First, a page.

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Notes Towards a Sensible Stage

Crone, Bridget. 2017. Notes Towards a Sensible Stage. In: Bridget Crone, ed. The Sensible Stage: Staging and the Moving Image. University of Chicago Press / Intellect Books. ISBN 978-1783207695 [Book Section]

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Abstract or Description

This essay explores the way in which twinning the words, ‘sensible’ and ‘stage’ mobilises both a recognition of the entanglement of bodies in and with the world through their common capacity for sensation, and the structure that acts to delimit movements, relations and becomings that is evoked through the image of the stage. This movement of simultaneous expansion and contraction suggests a doubling that is at the heart of theatre in which there is tension between the experience of commonality and estrangement, immersion and separation, affection and distance, action and passivity. Put very simply, this is the distinction between being immersed in sensing the world, and the representation of that experience set apart upon the stage. This sense of immersion can be connected to the affective and expansive capacities of the body that we find within Gilles Deleuze and Felix Guattari’s notion of ‘becoming animal’, (Deleuze and Guattari 2001) and also to the dense networks of vibrant matter that Jane Bennett introduces us to in her work. (Bennett 2010) States of entanglement, inter connectivity and the affective nature of the body prevail in these philosophical scenarios. The figure of the stage suggests the opposite movement where – as well as providing an opening up to imaginary, fictional worlds – space and time are confined to a specific point (and I have elsewhere connected this to the philosopher, Alain Badiou’s work). And finally, in a very different way, the notion of the sensible as it is used here finds some connection with Jacques Ranciere’s commonality of the sensible in which we are conjoined through a common capacity for sensation but also divided in spheres of action. The ‘sensible stage’ therefore becomes a way of exploring some of these philosophical tendencies though contemporary art practice.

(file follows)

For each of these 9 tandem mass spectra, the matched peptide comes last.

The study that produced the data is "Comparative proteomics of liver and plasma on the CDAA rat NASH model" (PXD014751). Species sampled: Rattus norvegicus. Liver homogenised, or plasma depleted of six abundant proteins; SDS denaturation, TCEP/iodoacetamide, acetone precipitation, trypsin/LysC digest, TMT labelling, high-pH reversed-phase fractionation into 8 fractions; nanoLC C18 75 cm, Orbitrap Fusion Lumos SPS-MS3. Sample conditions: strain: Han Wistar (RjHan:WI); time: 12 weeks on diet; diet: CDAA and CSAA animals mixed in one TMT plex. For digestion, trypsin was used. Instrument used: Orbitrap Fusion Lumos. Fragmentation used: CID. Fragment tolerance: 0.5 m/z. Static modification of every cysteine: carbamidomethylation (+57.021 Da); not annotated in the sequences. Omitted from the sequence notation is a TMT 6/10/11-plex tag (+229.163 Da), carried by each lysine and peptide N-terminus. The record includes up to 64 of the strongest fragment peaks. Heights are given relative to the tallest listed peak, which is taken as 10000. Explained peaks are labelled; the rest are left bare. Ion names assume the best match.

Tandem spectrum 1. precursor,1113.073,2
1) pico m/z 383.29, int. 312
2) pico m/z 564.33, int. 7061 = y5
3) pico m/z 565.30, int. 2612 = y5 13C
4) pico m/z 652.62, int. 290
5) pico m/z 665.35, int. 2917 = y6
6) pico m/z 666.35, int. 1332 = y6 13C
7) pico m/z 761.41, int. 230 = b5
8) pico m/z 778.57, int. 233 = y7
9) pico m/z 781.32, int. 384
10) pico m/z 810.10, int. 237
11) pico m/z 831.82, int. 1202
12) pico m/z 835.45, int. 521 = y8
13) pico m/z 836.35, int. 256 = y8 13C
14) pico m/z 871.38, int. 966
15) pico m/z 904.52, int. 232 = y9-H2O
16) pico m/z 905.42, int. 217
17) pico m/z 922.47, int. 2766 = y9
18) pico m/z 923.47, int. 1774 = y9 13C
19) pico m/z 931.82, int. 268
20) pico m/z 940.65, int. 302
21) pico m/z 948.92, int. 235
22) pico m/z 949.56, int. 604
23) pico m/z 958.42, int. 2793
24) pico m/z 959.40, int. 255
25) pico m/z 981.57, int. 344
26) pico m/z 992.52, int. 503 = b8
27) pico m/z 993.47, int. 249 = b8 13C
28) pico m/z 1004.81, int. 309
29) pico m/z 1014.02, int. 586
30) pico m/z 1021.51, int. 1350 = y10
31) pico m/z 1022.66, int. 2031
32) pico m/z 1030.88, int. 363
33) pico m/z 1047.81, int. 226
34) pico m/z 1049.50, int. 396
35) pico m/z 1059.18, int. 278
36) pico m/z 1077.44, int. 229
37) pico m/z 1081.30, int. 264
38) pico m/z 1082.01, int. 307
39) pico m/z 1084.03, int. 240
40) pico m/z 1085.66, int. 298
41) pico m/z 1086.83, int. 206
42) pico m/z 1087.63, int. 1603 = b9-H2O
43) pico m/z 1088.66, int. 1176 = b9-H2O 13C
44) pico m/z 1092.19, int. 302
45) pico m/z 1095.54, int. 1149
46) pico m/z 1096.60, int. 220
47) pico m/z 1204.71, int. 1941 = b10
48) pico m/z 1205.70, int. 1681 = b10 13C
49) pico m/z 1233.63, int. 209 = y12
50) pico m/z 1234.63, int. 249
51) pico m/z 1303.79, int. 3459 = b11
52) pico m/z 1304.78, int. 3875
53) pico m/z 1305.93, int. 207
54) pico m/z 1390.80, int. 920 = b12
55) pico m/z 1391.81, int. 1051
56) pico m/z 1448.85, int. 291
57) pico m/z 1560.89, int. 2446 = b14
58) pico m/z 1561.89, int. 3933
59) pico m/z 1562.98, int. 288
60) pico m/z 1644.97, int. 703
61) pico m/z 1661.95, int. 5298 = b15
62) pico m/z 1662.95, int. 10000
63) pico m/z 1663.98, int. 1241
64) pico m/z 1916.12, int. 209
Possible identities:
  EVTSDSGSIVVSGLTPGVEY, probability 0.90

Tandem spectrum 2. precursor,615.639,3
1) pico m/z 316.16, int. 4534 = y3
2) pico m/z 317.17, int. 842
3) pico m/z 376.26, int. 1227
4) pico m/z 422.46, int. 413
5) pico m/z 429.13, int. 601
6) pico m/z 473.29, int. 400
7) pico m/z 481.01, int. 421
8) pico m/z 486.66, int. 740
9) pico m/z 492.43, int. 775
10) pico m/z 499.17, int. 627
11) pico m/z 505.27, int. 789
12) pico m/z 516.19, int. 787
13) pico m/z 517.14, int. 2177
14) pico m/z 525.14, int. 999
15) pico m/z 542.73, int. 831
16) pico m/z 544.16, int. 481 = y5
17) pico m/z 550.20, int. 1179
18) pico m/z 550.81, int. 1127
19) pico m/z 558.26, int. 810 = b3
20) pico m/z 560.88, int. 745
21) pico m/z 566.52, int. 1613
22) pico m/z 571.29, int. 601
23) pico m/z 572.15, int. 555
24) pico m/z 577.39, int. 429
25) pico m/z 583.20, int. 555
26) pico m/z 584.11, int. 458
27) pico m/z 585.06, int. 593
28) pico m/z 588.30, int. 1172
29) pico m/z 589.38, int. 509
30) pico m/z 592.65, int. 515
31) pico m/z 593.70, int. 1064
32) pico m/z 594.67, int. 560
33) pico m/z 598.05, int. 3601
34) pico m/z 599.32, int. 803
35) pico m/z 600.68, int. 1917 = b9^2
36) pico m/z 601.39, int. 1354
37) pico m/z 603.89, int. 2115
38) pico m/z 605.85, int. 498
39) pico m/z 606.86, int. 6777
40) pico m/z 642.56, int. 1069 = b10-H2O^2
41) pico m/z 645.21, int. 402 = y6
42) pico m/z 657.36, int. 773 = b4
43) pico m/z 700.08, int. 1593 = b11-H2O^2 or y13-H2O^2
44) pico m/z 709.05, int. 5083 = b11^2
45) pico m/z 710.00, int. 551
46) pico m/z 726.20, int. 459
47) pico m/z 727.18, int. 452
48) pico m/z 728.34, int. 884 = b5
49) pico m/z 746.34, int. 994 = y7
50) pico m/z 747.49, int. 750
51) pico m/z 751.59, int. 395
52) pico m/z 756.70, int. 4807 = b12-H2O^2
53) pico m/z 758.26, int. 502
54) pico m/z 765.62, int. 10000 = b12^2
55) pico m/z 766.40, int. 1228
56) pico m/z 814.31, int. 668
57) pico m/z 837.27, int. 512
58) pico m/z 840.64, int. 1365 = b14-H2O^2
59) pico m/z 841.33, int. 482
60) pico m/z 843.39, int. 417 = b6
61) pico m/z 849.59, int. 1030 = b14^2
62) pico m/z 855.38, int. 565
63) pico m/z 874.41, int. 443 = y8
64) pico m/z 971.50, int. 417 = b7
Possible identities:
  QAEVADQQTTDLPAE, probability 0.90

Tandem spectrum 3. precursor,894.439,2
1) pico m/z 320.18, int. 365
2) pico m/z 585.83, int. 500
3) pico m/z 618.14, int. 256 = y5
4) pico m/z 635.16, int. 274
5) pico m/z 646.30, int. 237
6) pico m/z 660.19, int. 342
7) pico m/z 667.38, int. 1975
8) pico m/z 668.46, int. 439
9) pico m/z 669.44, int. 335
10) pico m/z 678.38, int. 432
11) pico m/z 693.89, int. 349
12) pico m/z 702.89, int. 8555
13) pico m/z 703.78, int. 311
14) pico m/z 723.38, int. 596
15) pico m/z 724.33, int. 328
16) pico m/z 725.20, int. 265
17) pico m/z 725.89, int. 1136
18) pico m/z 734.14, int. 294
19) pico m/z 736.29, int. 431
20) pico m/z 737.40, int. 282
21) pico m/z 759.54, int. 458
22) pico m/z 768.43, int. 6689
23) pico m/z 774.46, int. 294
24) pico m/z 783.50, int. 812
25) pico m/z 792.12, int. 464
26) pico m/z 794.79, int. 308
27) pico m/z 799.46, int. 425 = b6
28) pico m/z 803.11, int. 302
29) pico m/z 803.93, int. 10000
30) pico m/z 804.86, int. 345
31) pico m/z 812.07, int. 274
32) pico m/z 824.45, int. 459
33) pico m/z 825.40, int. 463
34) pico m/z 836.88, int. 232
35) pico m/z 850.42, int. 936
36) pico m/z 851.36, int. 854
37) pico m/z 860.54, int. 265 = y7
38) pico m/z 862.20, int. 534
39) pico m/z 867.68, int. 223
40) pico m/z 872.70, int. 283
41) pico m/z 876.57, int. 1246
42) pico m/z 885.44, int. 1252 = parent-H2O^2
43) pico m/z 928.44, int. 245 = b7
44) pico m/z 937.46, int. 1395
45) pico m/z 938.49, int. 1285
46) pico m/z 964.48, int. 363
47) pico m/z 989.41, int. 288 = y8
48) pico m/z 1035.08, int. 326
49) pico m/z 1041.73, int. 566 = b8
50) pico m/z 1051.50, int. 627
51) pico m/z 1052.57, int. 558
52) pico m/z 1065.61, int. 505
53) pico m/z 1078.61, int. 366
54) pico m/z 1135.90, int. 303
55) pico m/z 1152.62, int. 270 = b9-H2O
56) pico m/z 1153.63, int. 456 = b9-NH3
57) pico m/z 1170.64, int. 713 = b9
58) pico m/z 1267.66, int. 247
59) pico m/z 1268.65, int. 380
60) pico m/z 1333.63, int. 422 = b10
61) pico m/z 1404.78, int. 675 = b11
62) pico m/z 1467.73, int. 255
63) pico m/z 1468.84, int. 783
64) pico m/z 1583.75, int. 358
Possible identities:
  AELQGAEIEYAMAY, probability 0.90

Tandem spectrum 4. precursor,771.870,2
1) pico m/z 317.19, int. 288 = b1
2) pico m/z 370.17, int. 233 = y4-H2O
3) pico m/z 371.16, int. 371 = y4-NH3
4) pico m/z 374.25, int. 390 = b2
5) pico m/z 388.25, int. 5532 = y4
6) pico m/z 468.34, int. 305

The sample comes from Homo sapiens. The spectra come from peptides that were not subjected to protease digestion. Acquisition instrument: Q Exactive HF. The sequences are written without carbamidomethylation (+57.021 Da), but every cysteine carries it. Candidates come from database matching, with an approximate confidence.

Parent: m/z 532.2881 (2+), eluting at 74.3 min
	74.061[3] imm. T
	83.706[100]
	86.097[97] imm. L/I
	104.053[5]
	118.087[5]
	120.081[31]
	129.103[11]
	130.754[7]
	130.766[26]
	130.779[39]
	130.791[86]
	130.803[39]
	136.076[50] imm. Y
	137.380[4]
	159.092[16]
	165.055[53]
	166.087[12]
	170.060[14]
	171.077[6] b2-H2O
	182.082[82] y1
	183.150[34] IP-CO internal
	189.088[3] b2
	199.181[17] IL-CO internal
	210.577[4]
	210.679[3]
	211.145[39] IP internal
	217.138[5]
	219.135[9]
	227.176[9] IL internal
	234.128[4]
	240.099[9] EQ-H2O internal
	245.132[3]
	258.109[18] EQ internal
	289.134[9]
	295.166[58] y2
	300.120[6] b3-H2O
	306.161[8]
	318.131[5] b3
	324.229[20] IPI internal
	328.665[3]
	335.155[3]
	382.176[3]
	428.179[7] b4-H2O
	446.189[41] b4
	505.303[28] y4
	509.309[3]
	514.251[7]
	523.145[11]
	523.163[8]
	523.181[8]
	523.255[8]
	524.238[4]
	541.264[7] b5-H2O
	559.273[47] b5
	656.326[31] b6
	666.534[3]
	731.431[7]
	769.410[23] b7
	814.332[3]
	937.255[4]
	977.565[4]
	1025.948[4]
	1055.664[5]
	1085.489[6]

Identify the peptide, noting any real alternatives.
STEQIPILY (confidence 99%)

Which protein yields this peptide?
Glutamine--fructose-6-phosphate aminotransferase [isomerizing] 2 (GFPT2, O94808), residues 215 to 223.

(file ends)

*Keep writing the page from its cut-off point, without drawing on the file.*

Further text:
Item Type:

Book Section

Departments, Centres and Research Units:

Visual Cultures

Dates:

DateEvent
December 2017Published
July 2016Accepted

Item ID:

23982

Date Deposited:

07 Aug 2018 09:28

Last Modified:

08 Aug 2018 08:52

URI:

http://research.gold.ac.uk/id/eprint/23982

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